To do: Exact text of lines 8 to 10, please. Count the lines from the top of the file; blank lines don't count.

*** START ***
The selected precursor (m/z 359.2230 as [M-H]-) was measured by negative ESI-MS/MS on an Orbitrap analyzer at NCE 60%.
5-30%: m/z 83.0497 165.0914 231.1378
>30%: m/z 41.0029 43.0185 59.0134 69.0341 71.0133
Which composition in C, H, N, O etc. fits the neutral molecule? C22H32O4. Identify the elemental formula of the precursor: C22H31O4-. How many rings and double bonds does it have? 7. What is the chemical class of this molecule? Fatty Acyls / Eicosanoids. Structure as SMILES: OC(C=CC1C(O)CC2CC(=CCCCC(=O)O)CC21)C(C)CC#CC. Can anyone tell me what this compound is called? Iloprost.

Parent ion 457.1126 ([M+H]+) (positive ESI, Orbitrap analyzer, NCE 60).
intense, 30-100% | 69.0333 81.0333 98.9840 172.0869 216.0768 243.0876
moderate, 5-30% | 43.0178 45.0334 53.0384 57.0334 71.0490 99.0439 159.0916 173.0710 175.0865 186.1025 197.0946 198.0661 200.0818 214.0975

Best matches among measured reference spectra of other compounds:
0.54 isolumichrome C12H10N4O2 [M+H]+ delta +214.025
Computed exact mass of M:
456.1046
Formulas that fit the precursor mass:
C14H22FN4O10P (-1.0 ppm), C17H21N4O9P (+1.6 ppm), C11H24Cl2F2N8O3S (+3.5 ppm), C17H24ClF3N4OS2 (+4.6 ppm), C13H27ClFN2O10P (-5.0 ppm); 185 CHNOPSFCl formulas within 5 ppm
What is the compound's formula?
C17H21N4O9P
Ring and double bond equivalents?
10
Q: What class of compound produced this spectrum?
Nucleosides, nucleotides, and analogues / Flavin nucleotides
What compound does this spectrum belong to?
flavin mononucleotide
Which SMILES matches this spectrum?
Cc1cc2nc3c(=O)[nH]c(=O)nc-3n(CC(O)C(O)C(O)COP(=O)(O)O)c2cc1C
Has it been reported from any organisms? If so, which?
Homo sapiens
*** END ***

Best matches among measured reference spectra of other compounds:
0.54 isolumichrome C12H10N4O2 [M+H]+ delta +214.025
Computed exact mass of M: